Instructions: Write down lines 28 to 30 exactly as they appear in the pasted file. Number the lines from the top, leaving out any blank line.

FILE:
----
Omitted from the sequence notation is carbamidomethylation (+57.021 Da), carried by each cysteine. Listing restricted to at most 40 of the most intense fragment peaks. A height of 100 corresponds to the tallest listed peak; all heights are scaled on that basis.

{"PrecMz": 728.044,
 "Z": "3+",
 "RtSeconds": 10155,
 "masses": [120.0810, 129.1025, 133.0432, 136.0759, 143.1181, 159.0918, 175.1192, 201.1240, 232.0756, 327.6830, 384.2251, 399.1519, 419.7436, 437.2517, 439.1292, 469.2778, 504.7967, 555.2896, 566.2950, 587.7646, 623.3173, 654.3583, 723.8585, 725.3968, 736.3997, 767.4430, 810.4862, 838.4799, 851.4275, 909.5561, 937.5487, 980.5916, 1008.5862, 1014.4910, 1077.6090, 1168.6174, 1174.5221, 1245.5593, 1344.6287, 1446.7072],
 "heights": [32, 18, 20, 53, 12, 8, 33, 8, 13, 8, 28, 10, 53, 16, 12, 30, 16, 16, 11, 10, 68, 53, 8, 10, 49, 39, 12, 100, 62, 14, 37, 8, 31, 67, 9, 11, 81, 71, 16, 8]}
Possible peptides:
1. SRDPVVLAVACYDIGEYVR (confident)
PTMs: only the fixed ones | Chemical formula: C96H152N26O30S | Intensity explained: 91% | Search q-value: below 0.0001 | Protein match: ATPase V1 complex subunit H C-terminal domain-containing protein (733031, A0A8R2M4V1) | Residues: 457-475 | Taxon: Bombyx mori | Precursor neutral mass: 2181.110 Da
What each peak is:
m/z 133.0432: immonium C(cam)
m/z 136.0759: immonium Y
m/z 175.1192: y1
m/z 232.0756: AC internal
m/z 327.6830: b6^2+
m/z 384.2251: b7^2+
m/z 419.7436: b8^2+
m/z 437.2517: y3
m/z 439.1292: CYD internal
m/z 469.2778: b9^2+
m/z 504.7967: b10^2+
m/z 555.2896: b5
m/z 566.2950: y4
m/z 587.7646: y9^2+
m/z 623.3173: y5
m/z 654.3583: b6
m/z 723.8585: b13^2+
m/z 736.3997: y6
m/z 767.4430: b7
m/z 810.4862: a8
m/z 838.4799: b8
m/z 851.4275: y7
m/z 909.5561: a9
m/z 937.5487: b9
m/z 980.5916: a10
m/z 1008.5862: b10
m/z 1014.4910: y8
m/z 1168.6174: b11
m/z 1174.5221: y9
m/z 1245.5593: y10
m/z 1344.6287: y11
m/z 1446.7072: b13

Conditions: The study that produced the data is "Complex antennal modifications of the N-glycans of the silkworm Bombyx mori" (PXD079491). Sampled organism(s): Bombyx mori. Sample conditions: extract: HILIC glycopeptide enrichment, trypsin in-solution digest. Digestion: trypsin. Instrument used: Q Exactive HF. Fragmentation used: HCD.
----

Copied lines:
m/z 736.3997: y6
m/z 767.4430: b7
m/z 810.4862: a8